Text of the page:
3. The fiscal framework in place served the country well, particularly ahead of the 2008 global crisis. Three good elements of the current framework can be identified: (i) an ad-hoc rule to save about half of the oil revenue abroad in a transparent and well-managed oil fund SOFAZ (Box 1). This strategy has supported a smooth absorption path of oil revenues, helping the country avoid the adverse consequences of harvesting natural resources while building up the necessary buffer to respond with a large and timely stimulus when needed, as during the 2008 global crisis; (ii) a medium-term fiscal framework with a comprehensive coverage of fiscal accounts. This framework underpinned by rolling three-year budget plans—while not binding—has helped provide a medium-term view to fiscal policy decisions through forecasts for key broad fiscal aggregates on the revenue and expenditure side;5 and (iii) a preferred use of oil-funds to finance investment (with only about ¼ of the oil transfers directed to increases in public consumption) that has contributed to address some pressing infrastructure needs and contain permanent increases in current spending while mitigating pressures on inflation and the real effective exchange rate.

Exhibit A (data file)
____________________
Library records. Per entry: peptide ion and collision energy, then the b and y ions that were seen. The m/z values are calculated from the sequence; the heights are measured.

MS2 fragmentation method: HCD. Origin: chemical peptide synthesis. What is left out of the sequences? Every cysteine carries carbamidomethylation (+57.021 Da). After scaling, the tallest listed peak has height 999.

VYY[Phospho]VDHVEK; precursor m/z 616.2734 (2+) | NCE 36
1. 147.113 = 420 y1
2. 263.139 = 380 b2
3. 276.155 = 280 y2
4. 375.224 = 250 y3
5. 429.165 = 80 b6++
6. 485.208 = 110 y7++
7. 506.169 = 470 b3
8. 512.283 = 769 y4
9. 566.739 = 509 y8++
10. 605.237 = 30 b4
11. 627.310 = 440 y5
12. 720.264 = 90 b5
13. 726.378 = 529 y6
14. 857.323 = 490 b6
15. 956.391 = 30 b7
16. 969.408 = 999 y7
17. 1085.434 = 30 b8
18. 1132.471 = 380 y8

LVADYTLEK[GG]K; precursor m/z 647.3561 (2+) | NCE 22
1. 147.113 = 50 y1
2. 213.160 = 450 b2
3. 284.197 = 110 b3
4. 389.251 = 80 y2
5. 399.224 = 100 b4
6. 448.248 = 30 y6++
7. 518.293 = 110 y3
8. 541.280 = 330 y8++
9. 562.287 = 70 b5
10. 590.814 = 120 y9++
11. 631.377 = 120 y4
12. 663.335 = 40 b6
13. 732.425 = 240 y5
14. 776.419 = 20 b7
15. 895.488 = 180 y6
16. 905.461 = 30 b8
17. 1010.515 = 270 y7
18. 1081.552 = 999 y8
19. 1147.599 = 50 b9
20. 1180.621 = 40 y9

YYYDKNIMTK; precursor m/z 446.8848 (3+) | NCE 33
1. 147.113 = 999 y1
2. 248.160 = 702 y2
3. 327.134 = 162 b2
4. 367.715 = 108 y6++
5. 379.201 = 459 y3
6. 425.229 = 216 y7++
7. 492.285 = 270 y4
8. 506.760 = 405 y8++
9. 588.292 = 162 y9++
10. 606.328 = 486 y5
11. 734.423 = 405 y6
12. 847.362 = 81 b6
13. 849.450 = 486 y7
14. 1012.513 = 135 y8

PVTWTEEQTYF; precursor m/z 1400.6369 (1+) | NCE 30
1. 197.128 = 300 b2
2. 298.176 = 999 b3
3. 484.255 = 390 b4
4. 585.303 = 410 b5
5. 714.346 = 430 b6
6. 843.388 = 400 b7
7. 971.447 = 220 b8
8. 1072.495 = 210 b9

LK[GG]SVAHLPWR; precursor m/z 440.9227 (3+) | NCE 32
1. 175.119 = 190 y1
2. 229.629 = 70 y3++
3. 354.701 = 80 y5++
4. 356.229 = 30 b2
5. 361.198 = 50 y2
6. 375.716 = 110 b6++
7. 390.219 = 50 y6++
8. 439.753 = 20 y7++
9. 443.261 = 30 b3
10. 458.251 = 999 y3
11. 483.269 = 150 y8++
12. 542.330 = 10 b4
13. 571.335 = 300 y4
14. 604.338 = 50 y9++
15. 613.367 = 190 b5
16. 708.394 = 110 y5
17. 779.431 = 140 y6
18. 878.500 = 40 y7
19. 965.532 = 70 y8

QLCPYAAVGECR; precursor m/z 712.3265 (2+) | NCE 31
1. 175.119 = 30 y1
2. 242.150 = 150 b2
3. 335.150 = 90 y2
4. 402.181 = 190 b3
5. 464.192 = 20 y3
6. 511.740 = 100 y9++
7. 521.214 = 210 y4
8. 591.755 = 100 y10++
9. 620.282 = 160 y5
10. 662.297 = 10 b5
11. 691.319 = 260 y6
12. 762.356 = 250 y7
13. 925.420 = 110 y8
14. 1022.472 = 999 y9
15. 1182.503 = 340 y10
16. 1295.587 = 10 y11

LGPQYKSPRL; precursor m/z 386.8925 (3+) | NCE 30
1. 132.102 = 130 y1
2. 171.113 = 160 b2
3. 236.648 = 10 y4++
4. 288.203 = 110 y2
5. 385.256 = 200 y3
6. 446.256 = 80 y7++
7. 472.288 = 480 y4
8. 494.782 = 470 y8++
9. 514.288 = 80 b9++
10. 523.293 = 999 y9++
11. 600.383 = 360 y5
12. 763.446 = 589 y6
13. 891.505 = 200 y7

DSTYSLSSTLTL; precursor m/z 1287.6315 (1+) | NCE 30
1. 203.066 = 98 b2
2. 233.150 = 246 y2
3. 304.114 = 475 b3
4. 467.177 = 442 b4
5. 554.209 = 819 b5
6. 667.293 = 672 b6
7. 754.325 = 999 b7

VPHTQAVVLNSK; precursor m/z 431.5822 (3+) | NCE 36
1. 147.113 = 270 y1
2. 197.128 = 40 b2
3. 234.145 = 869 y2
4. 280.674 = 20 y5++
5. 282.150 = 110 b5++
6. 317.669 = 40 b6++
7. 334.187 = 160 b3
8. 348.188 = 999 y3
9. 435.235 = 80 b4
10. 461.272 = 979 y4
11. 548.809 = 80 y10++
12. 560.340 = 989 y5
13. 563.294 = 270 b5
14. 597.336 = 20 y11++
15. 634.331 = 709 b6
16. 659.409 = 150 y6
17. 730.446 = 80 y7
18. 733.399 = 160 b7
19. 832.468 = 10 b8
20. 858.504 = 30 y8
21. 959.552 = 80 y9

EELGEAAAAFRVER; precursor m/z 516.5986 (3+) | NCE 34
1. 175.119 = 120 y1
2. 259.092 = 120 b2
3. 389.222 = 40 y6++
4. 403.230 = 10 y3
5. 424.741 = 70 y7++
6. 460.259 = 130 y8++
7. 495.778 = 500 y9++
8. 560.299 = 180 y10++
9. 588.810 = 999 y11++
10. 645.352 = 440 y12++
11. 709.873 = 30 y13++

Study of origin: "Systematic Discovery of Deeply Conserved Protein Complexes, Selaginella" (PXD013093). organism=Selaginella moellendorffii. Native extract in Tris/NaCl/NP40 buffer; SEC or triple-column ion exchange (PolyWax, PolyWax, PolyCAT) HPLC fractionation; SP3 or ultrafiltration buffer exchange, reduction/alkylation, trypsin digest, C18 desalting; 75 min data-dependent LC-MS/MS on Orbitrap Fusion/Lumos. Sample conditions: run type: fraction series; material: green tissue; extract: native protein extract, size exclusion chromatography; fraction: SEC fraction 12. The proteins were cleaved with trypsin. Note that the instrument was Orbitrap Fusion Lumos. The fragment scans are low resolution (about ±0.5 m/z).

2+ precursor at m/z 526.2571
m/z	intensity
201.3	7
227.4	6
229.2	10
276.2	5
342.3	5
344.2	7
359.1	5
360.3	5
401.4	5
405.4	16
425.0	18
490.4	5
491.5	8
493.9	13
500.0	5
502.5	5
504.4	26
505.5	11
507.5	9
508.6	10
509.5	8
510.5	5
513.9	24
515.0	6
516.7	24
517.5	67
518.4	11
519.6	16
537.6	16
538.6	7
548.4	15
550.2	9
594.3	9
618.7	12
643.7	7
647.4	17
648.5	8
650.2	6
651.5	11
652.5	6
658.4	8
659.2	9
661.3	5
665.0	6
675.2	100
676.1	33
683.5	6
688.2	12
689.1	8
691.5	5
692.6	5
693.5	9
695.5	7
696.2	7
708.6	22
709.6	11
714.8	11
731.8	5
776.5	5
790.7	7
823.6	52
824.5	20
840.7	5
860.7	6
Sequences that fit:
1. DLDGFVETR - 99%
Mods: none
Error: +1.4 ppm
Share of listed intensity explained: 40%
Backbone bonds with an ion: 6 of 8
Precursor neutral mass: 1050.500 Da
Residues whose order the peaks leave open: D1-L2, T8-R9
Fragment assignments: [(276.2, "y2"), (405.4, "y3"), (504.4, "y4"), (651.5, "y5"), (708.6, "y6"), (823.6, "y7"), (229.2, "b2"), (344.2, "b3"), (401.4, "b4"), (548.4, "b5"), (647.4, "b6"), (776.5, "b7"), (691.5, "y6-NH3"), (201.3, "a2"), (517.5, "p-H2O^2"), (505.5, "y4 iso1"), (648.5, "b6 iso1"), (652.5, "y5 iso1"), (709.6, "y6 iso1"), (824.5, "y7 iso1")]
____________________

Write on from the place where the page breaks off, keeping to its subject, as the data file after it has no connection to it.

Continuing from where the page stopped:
Azerbaijan: SOFAZ- State Oil Fund of the Republic of Azerbaijan

Since its creation in late 1990s, SOFAZ has played a key role in macro-stability, the accumulation of oil resources for future generations, and the development of key public infrastructure. Consistent with its objectives, SOFAZ has accumulated substantial resources abroad, smoothing the possible impact of adverse macro consequences on the exchange rate and inflation, and enabling the implementation of countercyclical fiscal policy to mitigate the impact of shocks such as the 2008 global crisis (see figure 1). SOFAZ has also channeled oil wealth towards key social-economic programs, including housing for internally displaced persons from the Nagorno-Karabakh conflict with Armenia and the BTC Main Export Pipeline transporting crude oil to the international markets.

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Azerbaijan: External position and Oil price

Citation: IMF Staff Country Reports 2013, 165; 10.5089/9781484338124.002.A001